"You want me to go to work?" he asked.
"Yes. Father has offered -"
"I understand all that," he broke in; "but what I want to know is whether or not you have lost faith in me?"
She pressed his hand mutely, her eyes dim.
"In your writing, dear," she admitted in a half-whisper.
"You've read lots of my stuff," he went on brutally. "What do you think of it? Is it utterly hopeless? How does it compare with other men's work?"
"But they sell theirs, and you - don't."
"That doesn't answer my question. Do you think that literature is not at all my vocation?"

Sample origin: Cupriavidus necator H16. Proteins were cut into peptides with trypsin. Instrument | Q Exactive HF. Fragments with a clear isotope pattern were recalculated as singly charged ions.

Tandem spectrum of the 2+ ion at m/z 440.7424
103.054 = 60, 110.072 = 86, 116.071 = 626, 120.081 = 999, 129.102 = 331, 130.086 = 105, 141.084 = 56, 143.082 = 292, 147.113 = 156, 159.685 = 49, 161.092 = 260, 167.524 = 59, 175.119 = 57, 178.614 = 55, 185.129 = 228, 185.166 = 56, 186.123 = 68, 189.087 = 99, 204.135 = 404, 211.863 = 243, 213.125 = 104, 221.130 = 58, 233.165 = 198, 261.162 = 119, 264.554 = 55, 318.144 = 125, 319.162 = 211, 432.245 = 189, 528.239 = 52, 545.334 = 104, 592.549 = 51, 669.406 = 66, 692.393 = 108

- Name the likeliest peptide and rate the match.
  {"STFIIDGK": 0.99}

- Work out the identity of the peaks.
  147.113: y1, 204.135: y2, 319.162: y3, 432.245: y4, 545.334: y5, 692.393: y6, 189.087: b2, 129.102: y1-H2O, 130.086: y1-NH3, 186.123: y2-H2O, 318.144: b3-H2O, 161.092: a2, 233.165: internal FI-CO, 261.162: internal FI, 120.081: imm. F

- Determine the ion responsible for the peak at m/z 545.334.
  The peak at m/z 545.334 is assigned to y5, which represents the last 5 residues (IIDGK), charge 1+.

"Then I will answer." She steeled herself to do it. "I don't think you were made to write. Forgive me, dear. You compel me to say it; and you know I know more about literature than you do."
"Yes, you are a Bachelor of Arts," he said meditatively; "and you ought to know."
"But there is more to be said," he continued, after a pause painful to both. "I know what I have in me. No one knows that so well as I. I know I shall succeed. I will not be kept down. I am afire with what I have to say in verse, and fiction, and essay. I do not ask you to have faith in me, nor in my writing. What I do ask of you is to love me and have faith in love."